By Douglas Murray, Spectator
My fellow atheists, it’s time we admitted that religion has some points in its favour
Sometimes a perfectly good argument can be stretched too far. I heard the resulting snapping noise last week in Cambridge during a debate with Richard Dawkins. We were meant to be on the same side at the Union. But over some months the motion hardened and eventually became ‘This House believes religion should have no place in the 21st century.’ While an atheist myself, it seems to me that claiming that religion should disappear is not just an overstatement but a seismic mistake. So I joined Rowan Williams and my close enemy Tariq Ramadan in trying to explain to Dawkins and co where they might have gone wrong.
The Union was packed, with screens relaying the debate live around the building. It was a reminder — a few days before Justin Welby, Williams’s successor as Archbishop of Canterbury, made the point — that the role of religion in our national discussion is by no means absent.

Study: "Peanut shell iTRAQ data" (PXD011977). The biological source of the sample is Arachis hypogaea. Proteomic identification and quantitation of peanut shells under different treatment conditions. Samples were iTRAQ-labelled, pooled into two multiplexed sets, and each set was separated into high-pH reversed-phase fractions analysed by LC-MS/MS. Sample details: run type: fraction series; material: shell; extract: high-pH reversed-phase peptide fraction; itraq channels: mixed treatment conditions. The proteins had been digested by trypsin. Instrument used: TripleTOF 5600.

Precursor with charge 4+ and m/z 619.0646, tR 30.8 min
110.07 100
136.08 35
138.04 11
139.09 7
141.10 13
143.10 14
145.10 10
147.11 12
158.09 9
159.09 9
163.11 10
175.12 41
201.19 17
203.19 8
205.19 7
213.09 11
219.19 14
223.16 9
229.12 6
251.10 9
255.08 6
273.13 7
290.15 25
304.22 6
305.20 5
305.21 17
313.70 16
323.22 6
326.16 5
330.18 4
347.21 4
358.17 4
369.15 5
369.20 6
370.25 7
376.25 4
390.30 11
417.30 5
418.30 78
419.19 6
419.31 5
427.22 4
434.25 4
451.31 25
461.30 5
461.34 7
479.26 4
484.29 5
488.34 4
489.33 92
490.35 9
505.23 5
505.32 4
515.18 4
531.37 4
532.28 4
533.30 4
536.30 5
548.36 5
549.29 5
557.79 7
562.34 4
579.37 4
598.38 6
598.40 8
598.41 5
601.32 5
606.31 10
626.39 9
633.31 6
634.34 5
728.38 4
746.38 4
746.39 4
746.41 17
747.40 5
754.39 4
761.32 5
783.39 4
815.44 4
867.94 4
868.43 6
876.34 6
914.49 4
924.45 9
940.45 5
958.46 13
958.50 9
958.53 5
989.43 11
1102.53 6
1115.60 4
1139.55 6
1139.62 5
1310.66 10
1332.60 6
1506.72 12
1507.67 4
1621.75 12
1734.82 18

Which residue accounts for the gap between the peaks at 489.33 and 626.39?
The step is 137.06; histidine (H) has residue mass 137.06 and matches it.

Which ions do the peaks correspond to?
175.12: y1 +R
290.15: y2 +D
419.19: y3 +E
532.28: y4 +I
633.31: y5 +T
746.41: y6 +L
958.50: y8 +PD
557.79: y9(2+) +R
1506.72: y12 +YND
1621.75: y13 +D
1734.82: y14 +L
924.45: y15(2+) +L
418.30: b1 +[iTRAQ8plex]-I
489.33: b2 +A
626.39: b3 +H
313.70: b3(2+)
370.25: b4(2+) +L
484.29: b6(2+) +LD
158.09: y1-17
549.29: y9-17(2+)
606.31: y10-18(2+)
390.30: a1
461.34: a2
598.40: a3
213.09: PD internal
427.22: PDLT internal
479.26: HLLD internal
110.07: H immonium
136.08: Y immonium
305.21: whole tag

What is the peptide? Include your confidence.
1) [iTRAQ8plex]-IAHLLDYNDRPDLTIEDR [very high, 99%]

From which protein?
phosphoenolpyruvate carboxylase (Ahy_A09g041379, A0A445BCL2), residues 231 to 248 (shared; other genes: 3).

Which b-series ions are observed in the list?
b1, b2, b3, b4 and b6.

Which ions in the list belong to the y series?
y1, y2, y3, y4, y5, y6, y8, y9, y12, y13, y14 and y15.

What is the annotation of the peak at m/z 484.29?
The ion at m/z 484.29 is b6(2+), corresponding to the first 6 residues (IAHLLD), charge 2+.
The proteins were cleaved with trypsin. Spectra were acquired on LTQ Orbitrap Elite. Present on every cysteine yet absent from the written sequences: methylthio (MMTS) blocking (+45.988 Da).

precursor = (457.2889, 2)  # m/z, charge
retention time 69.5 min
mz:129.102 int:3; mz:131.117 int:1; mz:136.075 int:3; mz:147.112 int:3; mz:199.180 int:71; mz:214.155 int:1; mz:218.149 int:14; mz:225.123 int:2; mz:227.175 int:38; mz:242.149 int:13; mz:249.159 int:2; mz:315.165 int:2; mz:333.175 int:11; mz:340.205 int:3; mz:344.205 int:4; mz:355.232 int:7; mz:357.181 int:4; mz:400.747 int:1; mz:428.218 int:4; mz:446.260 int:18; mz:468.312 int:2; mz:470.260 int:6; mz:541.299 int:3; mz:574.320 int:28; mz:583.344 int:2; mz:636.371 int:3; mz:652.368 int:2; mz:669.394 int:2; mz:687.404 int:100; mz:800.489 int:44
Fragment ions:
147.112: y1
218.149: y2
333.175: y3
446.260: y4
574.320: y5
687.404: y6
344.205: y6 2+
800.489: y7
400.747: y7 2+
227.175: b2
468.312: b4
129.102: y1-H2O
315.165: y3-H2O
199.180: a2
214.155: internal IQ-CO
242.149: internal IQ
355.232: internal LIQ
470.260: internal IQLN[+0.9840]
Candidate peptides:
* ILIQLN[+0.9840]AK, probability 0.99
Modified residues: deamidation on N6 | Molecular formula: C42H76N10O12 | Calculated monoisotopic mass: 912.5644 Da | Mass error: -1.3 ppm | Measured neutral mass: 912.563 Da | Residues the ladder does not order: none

The more I listened to Dawkins and his colleagues, the more the nature of what has gone wrong with their argument seemed clear. Religion was portrayed as a force of unremitting awfulness, a poisoned root from which no good fruit could grow. It seems to me the work not of a thinker but of any balanced observer to notice that this is not the case. In their insistence to the contrary, a new — if mercifully non-violent — dogma has emerged. And the argument has stalled.
These new atheists remain incapable of getting beyond the question, ‘Is it true?’ They assume that by ‘true’ we agree them to mean ‘literally true’. They also assume that if the answer is ‘no’, then that closes everything. But it does not. Just because something is not literally true does not mean that there is no truth, or worth, in it.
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